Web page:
Important New Ruling For Wine and A New View of Alcohol Regulation
On September 3rd an important court ruling emerged out of a Federal Court in Illinois in the Case of Anheuser Busch v. Schnorf
(Download Illinois ruling). The ruling reiterated a holding implied in the Granholm v. Heald Supreme Court case and made explicit in the Costco v. Hoen case: States may not bar out-of-state alcohol producers from selling directly to retailers and restaurants if the same states allows its resident producers to sell to in-state retailers and restaurants.
The case resulted from the Illinois Liquor Control Commission earlier this year barring Anheuser-Busch, a Missouri company, from purchasing an Illinois distributor, holding a distributor license and thereby becoming its own distributor in Illinois…essentially, self-distributing. A-B claimed that by banning it from self distributing but by allowing two in-state Illinois brewers to self distribute, the state was violating the Commerce Clause of the U.S. Constitution by discriminating against out-of-state interests.
In fact, A-B relied primarily on the Granholm v. Heald Supreme Court decision to make its case.
In his decision, Judge Robert M. Dow, Jr. wrote:
"The result of this discrimination against out-of-state brewers is to restrict the ability of out-of-state beer producers to market and sell their beer on equal terms with in-state beer producers. Under Granholm, a state may not permit an in-state producer to operate at more than one tier of the state’s alcohol beverage licensing system or to bypass one or more of those tiers, without according the same right to out-of-state entities."
What's interesting about Illinois is that where wine is concerned it has on the books a law that allows wineries in-state and out-of-state that produce less than 25,000 gallons to self distribute up to 5,000 gallons annually. This law left two Illinois wineries that produce more than 25,000 gallons annually and thousands of wineries across the country that produce more than 25,000 gallons only able to distribute to Illinois restaurants if they use a distributor. This cap is nothing more than protectionism for Illinois wholesalers and my hope is that it will be challenged in the future.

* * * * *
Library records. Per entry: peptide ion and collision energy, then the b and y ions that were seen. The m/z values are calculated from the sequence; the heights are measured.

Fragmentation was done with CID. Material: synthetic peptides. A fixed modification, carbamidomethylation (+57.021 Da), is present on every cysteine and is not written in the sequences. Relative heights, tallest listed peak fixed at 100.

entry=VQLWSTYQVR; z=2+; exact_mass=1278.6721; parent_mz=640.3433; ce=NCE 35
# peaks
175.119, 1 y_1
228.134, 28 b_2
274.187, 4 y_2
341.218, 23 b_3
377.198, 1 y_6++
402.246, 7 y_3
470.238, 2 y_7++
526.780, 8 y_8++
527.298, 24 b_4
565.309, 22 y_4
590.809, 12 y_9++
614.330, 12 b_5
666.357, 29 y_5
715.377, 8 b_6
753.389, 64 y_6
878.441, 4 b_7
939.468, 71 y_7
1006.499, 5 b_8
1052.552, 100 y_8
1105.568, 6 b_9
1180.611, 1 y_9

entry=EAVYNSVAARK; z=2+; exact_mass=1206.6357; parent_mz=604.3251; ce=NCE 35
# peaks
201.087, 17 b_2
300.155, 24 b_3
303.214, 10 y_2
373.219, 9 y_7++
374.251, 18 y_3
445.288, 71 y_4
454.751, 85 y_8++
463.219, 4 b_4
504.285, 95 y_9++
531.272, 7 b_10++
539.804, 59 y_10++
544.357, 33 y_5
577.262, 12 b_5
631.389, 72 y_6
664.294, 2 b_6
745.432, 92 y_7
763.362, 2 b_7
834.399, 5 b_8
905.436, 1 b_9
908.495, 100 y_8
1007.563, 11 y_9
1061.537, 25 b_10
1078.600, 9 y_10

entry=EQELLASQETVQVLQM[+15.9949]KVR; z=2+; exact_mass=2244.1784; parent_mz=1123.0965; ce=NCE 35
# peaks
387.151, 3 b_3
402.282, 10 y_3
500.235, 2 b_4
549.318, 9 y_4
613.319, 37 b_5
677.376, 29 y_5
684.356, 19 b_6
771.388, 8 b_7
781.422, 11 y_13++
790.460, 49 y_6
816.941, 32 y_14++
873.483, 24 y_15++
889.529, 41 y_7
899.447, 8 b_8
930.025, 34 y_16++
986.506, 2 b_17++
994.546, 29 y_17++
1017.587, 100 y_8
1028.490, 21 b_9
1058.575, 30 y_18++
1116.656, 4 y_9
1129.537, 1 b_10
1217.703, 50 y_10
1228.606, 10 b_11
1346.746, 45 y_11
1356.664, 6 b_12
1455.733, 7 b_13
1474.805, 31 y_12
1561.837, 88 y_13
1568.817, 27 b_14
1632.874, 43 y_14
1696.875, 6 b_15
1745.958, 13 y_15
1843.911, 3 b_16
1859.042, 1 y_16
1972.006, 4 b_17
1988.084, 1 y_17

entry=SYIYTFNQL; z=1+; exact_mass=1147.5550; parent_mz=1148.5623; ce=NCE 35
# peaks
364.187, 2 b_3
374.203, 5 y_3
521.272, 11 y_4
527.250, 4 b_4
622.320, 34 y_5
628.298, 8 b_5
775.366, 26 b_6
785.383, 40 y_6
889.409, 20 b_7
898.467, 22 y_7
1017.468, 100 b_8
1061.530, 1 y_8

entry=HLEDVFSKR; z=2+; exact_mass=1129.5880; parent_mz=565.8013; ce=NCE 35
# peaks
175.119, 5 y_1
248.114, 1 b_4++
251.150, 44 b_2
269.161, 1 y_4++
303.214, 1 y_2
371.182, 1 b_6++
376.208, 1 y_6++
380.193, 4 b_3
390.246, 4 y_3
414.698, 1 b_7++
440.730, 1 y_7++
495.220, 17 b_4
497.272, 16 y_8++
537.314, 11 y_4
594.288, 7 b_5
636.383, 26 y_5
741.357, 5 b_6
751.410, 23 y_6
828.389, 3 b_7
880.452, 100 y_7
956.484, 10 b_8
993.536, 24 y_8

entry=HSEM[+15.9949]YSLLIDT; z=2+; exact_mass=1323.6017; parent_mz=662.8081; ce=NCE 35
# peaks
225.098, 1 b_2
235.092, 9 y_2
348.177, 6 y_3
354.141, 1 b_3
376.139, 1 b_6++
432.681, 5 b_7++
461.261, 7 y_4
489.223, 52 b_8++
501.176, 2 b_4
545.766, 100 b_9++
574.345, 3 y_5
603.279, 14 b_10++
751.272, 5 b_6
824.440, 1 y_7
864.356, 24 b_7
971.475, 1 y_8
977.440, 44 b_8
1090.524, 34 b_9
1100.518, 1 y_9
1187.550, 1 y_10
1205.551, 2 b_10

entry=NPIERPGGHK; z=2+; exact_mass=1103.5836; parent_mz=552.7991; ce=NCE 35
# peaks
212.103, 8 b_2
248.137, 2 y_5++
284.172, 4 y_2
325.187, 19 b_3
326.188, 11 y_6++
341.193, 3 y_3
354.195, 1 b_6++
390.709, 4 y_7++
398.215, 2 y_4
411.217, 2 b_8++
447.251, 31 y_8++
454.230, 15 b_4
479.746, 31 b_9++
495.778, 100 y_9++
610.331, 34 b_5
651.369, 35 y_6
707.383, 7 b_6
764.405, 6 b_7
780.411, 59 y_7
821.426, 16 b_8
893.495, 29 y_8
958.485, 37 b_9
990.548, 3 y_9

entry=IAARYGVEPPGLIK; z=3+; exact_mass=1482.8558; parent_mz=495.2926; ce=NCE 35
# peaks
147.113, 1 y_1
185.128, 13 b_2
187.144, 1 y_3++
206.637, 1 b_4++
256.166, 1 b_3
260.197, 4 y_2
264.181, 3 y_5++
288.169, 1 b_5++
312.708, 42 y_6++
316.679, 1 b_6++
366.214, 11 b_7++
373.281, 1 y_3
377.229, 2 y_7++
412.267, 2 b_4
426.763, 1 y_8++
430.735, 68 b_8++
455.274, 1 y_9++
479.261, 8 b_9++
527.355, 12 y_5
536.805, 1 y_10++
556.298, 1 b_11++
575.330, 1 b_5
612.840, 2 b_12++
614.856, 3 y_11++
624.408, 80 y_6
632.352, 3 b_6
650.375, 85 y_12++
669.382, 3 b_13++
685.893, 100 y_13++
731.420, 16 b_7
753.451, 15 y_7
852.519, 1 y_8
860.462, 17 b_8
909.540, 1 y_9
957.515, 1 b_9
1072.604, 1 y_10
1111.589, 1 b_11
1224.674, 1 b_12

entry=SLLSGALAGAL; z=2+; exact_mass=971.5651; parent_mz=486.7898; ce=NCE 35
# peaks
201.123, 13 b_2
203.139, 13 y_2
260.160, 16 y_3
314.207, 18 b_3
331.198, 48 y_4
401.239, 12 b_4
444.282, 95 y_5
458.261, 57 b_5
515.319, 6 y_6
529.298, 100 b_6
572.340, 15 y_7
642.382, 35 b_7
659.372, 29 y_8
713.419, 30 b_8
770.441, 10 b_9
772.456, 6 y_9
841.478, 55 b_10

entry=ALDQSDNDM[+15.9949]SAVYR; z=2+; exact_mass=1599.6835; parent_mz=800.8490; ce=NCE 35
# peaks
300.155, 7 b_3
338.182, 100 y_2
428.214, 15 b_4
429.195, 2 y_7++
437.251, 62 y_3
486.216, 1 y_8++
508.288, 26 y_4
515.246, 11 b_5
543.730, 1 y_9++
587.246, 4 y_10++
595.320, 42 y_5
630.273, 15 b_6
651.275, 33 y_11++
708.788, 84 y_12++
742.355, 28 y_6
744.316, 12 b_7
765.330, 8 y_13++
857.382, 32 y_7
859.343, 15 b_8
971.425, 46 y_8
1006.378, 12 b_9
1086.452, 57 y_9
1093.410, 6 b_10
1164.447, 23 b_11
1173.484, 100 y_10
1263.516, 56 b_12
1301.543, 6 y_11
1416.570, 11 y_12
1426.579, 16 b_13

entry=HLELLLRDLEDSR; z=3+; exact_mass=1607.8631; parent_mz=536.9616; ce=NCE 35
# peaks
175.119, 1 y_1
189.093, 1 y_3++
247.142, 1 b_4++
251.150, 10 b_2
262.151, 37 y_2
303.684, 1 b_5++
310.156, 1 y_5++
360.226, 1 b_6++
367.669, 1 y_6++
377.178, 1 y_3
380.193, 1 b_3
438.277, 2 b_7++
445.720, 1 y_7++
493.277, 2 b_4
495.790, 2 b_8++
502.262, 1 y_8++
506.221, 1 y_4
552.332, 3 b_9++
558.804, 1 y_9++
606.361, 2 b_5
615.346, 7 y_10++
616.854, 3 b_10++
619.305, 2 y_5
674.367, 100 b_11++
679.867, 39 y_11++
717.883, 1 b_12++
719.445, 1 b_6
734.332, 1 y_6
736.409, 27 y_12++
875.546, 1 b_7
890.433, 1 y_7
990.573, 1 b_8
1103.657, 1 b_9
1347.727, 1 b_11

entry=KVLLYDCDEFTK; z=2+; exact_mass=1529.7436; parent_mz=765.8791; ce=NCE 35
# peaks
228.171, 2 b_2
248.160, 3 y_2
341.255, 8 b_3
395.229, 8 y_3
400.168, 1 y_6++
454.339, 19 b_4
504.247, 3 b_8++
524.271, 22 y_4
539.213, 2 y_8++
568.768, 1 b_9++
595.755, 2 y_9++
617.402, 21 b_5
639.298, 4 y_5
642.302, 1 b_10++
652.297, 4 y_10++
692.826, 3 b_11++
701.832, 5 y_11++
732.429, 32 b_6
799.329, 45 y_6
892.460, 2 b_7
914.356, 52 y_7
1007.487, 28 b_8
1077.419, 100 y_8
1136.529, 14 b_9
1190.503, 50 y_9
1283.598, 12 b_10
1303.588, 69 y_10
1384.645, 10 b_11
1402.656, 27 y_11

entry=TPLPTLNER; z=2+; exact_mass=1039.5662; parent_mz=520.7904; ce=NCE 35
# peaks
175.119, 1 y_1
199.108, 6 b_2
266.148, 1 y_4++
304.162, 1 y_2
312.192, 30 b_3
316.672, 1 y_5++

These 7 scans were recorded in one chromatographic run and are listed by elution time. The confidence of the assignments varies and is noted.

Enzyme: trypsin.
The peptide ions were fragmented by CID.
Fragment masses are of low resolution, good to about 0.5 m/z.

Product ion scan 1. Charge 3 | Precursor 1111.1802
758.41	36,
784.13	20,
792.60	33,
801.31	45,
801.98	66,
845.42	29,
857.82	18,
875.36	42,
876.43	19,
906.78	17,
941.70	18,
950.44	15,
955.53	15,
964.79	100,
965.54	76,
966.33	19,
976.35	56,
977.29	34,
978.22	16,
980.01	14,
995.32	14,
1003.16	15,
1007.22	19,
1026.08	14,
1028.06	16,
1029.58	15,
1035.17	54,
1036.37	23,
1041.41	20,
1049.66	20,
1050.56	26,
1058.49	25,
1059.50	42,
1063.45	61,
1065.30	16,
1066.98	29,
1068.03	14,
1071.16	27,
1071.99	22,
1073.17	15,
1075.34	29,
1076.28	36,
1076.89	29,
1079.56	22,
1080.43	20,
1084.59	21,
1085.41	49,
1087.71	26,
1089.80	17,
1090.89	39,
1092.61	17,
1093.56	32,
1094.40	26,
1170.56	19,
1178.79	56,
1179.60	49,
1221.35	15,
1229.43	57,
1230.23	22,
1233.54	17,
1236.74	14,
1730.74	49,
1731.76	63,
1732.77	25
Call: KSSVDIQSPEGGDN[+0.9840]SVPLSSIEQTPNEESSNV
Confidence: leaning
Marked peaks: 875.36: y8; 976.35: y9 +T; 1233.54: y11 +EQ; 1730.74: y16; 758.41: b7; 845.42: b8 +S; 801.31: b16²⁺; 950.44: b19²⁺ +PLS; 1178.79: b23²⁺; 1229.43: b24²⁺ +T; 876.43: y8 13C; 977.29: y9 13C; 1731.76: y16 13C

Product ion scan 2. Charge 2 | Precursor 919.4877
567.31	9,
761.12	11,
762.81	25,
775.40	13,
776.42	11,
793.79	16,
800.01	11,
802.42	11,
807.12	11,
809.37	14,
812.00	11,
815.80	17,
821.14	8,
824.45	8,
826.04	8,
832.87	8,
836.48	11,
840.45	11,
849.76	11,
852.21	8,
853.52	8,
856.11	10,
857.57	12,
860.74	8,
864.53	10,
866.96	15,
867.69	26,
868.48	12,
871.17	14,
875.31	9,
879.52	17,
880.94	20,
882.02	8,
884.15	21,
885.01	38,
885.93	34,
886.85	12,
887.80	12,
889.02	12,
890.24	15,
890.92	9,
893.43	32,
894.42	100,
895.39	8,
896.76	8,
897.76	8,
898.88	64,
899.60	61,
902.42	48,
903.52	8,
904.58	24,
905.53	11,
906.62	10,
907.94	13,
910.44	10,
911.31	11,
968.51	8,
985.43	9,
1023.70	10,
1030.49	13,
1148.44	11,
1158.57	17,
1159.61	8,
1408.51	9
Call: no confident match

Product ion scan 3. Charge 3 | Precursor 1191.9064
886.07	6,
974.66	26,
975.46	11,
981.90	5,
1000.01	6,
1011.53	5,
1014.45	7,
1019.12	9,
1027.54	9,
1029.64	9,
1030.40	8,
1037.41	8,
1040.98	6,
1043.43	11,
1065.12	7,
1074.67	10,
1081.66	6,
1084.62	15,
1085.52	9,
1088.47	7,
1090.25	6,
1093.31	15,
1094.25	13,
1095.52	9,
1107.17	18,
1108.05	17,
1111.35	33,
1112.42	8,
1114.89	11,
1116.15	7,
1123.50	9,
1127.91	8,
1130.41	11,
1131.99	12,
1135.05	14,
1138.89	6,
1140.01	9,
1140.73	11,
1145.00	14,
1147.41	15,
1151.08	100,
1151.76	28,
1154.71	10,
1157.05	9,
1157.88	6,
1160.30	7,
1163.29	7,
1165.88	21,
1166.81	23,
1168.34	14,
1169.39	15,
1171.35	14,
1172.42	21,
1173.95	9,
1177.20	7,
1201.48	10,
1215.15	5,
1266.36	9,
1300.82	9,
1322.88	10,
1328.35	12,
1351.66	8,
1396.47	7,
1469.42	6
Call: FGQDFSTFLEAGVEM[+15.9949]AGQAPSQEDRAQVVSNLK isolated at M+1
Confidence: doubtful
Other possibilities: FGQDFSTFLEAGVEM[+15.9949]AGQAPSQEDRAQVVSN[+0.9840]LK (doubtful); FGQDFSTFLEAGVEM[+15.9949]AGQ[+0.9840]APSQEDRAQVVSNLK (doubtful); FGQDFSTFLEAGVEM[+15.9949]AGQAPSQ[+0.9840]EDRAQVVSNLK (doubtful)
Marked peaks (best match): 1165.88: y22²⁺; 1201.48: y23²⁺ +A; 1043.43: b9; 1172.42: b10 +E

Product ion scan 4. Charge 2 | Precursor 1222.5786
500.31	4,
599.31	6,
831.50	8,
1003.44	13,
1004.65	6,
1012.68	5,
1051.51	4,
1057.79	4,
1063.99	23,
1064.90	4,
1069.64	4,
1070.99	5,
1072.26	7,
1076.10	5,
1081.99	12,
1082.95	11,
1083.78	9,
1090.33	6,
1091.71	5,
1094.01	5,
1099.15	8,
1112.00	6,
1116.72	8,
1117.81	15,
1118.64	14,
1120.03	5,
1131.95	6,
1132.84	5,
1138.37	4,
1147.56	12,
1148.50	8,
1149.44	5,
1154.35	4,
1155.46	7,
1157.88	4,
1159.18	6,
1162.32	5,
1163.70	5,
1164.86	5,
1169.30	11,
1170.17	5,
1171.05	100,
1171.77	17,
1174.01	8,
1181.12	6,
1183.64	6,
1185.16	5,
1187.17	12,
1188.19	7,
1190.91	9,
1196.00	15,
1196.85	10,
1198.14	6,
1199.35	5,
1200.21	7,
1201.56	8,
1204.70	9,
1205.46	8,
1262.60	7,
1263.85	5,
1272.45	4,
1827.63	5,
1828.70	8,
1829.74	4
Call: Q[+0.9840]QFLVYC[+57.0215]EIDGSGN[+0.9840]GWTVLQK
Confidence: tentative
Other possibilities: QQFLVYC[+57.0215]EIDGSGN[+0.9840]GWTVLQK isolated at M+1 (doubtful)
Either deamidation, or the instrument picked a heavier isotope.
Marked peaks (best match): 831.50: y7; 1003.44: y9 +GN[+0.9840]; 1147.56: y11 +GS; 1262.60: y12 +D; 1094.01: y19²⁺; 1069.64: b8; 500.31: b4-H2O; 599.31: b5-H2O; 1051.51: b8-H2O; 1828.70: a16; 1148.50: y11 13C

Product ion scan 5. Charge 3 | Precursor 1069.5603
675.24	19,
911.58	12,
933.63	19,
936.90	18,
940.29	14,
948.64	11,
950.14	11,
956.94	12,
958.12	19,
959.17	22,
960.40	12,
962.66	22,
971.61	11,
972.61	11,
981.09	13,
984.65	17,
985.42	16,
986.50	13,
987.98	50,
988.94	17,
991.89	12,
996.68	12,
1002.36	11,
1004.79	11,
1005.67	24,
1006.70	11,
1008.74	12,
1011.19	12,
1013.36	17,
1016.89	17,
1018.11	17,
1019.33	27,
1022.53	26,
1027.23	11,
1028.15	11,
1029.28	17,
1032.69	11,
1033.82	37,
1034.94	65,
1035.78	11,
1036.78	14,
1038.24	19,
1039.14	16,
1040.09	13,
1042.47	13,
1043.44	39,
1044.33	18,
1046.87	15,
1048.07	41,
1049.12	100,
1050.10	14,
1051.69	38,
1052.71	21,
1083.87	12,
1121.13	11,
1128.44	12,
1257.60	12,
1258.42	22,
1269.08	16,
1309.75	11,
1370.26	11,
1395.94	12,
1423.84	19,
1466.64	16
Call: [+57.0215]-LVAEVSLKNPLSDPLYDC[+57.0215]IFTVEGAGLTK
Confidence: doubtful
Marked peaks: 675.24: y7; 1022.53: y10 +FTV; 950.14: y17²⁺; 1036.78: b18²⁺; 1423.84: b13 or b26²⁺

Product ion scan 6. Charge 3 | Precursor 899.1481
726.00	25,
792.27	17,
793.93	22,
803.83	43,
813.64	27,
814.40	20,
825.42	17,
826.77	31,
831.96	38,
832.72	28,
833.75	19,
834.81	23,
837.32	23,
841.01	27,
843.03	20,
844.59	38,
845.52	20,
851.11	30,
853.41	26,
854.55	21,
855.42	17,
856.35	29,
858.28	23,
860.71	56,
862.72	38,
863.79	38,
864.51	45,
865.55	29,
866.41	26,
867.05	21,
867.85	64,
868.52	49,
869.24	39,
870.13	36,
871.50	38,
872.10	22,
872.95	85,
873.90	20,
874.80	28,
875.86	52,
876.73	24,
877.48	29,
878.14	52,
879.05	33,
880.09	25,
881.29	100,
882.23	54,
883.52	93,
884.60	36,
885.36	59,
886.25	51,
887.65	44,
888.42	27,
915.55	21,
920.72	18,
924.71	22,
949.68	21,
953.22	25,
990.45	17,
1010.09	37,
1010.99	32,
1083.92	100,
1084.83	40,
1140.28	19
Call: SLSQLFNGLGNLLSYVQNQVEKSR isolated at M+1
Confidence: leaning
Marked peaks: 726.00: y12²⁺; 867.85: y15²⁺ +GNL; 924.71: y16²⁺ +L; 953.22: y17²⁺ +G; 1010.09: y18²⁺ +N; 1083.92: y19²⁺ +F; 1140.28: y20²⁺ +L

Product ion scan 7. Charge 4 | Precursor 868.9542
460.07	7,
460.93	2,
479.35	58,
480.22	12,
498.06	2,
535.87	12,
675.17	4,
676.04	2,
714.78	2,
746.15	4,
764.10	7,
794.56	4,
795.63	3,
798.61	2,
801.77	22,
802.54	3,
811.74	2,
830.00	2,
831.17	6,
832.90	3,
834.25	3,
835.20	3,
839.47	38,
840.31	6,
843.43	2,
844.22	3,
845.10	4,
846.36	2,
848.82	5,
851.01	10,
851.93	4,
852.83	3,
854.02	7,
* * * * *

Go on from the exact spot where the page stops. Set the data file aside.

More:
Still the latest ruling is a reconfirmation that states are not given carte blanch under the 21st Amendment to do whatever they desire and there is no indication that at any time Congress or the American people intended states to have carte blanche where alcohol laws are concerned.
Current laws concerning alcohol are very complex and have been built up over the past 70+ years largely in response to bureaucratic inertia and response to powerful commercial interests. Courts have been critical in both bringing down laws that protect specific interests as well as propping up anti-consumer, special interest laws. In this case, fairness and commonsense and the Constitution were the victors.
Yet, one fundamental problem exists concerning state alcohol laws: Their basic structure was created in an era that looked nothing liked today's world. The business, logistics and commercial outline of the 1930s bares no resemblance to the 2010s. As a result, the current set of alcohol laws in the 50 states rarely accommodate in anything close to efficiency the needs of the marketplace. There needs to be a fundamental re-interpretation of the role of alcohol regulation and laws. I have an idea on that issue.
In my view, the 21st Amendment must be understood today as it was understood at its creation: as a vehicle for allowing states to allow or disallow the sale of alcohol. To this end, a state should have the right to regulate the sale of alcohol ONLY inside its own jurisdiction: inside its borders. It should not have the right to regulate how wine is sold OUTSIDE its borders. The three-tier system should be considered "unquestionably legitimate" if it concerns alcohol that is sold inside its borders and not yet in the hands of consumers. But a state should not regulate the way consumers, who are not part of the three tier system, obtain their alcohol. This means a state should not have any jurisdiction over consumers who choose to obtain their alcohol from out-of-state producers OR retailers. Out-of-state retailers and producers are not part of a given state's three tier system. And if a state does not prohibit the consumption of alcohol, it has no interest in where consumers get their alcohol. If a consumer in Texas wants to buy a bottle of wine from a California producer or retailer then that transaction is the concern of California, where the purchase took place.
This is a departure from the current system of alcohol regulation that has no place for the rights or needs of consumers, but rather is concerned primarily with tax collection and protecting and ancient regulatory system that supports very specific special interests.
The ruling in Illinois is a good one for a number of reasons. It reasserts the importance of the Commerce Clause in relation to the 21st Amendment, it give more impetus to the relatively novel practice of "self distribution" and it reminds lawmakers and players in the alcohol regulatory system that a level playing field is critical.